Several municipalities in the region have opted to host free-to-attend open-air cinemas this summer with social distancing rules, sanitisers, and masks.
As with every corner of the globe, the Campo de Gibraltar is having to deal with the unusual scenario caused by Covid-19 this summer, which has seen cultural, recreational and leisure activities either postponed, closed or cancelled – however, some have been able to continue.
The consequences brought about by Covid-19 have hit the economy hard and has seen families suddenly having to change their summer plans. In light of this unusual situation, which has forced many people to spend their holiday time at home, or somewhere in the local area, some municipalities have come up with a solution: Both free and paid for outdoor cultural activities and recreational events to make summer more bearable and much more fun for families and their little ones.
The need to adapt to this situation has brought about the revival of the “Cines del Verano” (summer cinemas); something which had been done away with many years ago (except in Algecrias, where the AlCultura Association regularly puts these on). Many town councils in the Campo have been encouraged to host outdoor activities like this to recover what is left of summer.
The town councils of Algeciras, San Roque, Los Barrios, Jimena and Tarifa have all organised free outdoor cinemas screening family films.
Algeciras Hosts Screenings on the Beach
In Algeciras, screenings have been held every other Wednesday on the different beaches at El Rinconcillo and Getares, with chairs placed on the sand, while in San Roque, the cinema screenings have been “rotating” among different neighbourhoods, in places such as squares, promenades, fairgrounds and even sports courts which have been adapted for the occasion.
The Councillor for Culture of San Roque, Ana Ruiz, told the media that all organisations hosting these screenings have gone above and beyond to comply with the enforced precautionary measures. “Before opening, chairs are disinfected, which have been placed with a metre and a half between each one; hydroalcoholic gel has been offered upon entering the premises; and all attendees have been required to wear masks, which were handed out free of charge to anyone who had forgotten them”.
In terms of which municipality has shown the most films, San Roque led the way with a “billboard” of 10 film screenings between mid-June and July, and then 14 more during August. The screenings came to an end last Friday August 28, whereby Aquaman was going to be screened for the final night at the Alameda Alfonso XI park, which is located in the heart of the old town, although this had to be postponed due to strong winds. The travelling cinema passed through all the famous San Roque centres: Guadiaro, Pueblo Nuevo, Torreguadiaro, Sotogrande, Campamento, Puente Mayorga, Guadarranque, Miraflores, Taraguilla and La Estación.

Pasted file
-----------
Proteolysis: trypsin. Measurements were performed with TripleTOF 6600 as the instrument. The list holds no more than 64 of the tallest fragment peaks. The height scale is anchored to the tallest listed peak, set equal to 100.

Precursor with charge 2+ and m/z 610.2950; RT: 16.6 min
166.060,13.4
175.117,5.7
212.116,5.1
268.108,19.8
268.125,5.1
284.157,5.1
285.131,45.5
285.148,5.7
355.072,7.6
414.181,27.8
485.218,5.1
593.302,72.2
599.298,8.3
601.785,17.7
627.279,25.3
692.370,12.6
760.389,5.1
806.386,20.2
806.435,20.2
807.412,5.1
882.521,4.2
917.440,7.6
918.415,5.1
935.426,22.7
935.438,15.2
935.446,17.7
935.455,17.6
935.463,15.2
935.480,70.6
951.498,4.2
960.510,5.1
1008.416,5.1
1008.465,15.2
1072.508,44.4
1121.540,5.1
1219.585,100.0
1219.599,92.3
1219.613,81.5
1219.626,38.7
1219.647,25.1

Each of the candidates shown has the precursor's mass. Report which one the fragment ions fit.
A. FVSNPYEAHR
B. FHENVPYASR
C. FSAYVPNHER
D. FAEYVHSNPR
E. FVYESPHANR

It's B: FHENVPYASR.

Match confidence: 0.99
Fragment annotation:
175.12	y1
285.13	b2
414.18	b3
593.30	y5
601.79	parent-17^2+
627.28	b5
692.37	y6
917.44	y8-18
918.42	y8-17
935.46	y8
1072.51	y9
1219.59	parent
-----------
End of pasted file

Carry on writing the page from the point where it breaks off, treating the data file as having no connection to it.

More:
“Greece” Style Retro Drive-in Cinemas in Los Barrios
In Los Barrios, the outdoor cinemas had also been a success, with screenings in neighbourhoods and city centres such as Los Cortijillos, Guadacorte and Palmones. In addition to this, the Campo de Gibraltar also put on a series called “Cine bajo las Estrellas” (“Cinema under the Stars”) whereby the audience would drive in to watch the film during mid-July. This took place at the fairground promenade and included a showing of “Greece” (which, you will remember, contains a memorable scene at a drive-in movie theatre).
Greece, along with other films that would be screened each Friday, were chosen by the public via a voting system across the social networks by the City Council Celebrations Delegation. Among the chosen genres were family films and horror, such as “Padre no hay más que uno” (“father there is only one”) and “La Monja” (“The Nun”).
Daniel Pérez Cumbre, the Councillor for Culture Barreño, said that “there was a limit set so that the maximum capacity for the drive-through cinema was 80 cars”, and the audio for each film could be tuned into via car radio or through mobile phones.
Castellar de la Frontera also opted a the drive-through cinema, which, due to the town’s small size, limited the capacity to 45 cars at any given time, which was held at the fairground. Their final screening took place on Saturday, August 23 (also going for the popular film Greece to end the festivities).
In Jimena de la Frontera, summer film screenings of children’s classics such as “Brave” and “Vaiana” started on July 17 at the centre of San Pablo de Buciete, and then screenings were rotated throughout the neighbourhood of La Estación de Jimena, including at the local pool.
In Tarifa, the first appointment of his open-air cinema was on July 16, in the Virgen del Carmen neighborhood, with the projection of the animated film ‘Hotel Transylvania’, and from there he also toured the different areas of the extensive term Tarifeño municipal district, including the remote rural area of La Zarzuela.